Microsoft was asked to stop selling its popular word-processing software in the US last August by a Texan court, relating to a patent infringement case by Canadian company i4i.
i4i was claiming that the software giant was guilty of infringing patents - specifically that Microsoft "willingly violated" a 1998 patent regarding methods for reading XML.
Microsoft appealed against the Canadian company's claim, but that appeal has now been turned down by the court.
David beats Goliath
i4i is claiming that its patent "prohibits Microsoft from selling or importing to the United States any Microsoft Word products that have the capability of opening .XML, .DOCX or DOCM files (XML files) containing custom XML".
The latest decision made by the court is as follows: "a panel for the United States Court of Appeals for the Federal Circuit issued a revised opinion in i4i v. Microsoft which affirms the 11 August 2009 Final Judgment by The Honorable Judge Leonard Davis that ruled in favour of i4i and found that Microsoft had wilfully infringed i4i's U.S. Patent No. 5,787,449."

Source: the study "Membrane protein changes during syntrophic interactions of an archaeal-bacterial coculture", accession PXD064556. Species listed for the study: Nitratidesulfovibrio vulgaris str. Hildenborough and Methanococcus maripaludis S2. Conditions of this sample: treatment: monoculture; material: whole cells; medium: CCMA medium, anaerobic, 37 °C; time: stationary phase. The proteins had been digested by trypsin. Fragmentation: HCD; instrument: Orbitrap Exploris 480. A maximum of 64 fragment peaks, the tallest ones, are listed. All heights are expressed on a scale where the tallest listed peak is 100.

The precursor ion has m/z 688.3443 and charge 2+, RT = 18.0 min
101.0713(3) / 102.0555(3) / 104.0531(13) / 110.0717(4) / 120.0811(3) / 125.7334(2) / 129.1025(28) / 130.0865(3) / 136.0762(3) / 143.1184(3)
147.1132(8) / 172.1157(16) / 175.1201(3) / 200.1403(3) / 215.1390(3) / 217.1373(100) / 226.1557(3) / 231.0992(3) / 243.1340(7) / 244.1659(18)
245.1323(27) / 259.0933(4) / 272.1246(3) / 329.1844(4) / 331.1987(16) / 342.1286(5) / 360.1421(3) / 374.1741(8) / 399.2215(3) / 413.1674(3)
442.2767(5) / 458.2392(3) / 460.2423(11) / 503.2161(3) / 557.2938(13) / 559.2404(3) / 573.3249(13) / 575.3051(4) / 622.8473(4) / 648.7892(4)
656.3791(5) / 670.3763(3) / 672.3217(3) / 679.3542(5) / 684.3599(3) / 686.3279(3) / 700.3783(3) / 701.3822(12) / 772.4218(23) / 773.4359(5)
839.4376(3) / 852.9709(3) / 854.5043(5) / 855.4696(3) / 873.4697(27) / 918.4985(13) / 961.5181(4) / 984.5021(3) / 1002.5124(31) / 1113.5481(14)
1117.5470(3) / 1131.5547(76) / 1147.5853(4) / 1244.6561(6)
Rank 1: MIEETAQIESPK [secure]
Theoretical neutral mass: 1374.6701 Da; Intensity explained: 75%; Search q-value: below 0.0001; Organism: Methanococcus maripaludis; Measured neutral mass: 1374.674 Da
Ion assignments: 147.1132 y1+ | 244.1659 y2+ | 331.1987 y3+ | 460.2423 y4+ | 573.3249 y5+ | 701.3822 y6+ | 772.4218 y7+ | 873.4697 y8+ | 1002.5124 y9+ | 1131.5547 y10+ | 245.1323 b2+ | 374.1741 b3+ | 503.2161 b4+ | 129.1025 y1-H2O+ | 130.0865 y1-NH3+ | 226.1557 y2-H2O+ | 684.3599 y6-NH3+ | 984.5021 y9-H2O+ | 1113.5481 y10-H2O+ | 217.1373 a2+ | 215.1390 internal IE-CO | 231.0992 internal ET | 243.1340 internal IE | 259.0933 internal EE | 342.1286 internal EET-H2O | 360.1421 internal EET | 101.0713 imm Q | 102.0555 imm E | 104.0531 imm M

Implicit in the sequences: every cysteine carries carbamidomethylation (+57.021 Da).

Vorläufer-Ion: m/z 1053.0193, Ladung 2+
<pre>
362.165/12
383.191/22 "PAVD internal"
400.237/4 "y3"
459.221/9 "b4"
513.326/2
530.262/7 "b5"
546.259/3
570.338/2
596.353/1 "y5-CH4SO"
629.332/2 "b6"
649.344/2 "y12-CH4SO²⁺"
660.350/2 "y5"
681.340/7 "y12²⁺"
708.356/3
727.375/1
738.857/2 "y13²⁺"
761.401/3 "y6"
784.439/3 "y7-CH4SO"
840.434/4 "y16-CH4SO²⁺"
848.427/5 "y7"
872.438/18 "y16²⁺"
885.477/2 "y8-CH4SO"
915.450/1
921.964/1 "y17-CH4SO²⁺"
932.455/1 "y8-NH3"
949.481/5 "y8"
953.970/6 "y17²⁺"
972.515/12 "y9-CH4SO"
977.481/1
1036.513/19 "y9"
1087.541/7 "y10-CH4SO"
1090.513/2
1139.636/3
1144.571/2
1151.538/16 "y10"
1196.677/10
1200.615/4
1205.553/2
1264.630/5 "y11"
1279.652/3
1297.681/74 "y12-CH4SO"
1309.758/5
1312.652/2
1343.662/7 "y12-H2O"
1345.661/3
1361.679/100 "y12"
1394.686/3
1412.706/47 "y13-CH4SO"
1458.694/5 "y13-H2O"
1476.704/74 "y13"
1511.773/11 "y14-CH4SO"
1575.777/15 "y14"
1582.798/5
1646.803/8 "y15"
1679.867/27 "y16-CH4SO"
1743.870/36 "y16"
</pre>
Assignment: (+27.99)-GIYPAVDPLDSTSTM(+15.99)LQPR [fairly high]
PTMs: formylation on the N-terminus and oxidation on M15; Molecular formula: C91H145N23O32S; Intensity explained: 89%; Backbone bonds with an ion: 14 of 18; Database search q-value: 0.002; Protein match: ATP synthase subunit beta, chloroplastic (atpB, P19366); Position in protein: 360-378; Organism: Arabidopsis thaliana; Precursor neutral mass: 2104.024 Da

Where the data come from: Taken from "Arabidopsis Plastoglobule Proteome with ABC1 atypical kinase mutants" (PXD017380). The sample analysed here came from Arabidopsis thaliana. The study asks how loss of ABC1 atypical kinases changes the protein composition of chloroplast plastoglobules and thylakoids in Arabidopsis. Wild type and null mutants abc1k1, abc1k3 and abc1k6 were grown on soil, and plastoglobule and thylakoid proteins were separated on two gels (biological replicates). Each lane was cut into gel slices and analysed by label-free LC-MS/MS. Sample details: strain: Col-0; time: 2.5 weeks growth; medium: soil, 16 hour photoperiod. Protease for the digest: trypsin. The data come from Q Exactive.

Loudon Owen, Chairman of i4i, says of the decision: "The appeals court has again upheld the lower court's decision in its entirety. In addition, it issued a more detailed analysis in concerning the finding of willfulness in this case. The determination that Microsoft willfully infringed i4i's patent stands.""
"Michel Vulpe, founder of i4i and co-inventor, added: "i4i is especially pleased with the court's continued decision to uphold the injunction, an important step in protecting the property rights of inventors. i4i continues to offer custom XML solutions.""
Via The Guardian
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